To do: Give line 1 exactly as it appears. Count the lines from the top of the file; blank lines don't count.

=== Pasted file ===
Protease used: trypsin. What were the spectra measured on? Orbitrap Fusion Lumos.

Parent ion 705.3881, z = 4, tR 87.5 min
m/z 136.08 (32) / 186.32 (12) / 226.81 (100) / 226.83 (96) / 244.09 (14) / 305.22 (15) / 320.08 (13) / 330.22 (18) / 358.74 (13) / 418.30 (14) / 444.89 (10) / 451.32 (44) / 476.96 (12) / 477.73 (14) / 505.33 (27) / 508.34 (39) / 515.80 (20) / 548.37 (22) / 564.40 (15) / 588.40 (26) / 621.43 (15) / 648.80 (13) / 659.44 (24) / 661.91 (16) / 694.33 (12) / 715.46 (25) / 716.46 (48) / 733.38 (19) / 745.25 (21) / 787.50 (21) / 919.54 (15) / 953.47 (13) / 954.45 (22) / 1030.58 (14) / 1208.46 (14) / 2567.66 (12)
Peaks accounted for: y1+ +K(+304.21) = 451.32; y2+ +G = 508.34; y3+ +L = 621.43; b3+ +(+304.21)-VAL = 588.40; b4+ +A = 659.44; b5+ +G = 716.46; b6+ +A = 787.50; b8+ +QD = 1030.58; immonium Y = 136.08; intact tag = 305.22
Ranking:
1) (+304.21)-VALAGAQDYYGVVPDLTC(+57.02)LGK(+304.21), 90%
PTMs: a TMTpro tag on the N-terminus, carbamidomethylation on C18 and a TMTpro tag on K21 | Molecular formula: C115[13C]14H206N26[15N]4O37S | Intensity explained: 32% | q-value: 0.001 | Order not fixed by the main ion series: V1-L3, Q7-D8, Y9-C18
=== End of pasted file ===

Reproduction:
Protease used: trypsin. What were the spectra measured on? Orbitrap Fusion Lumos.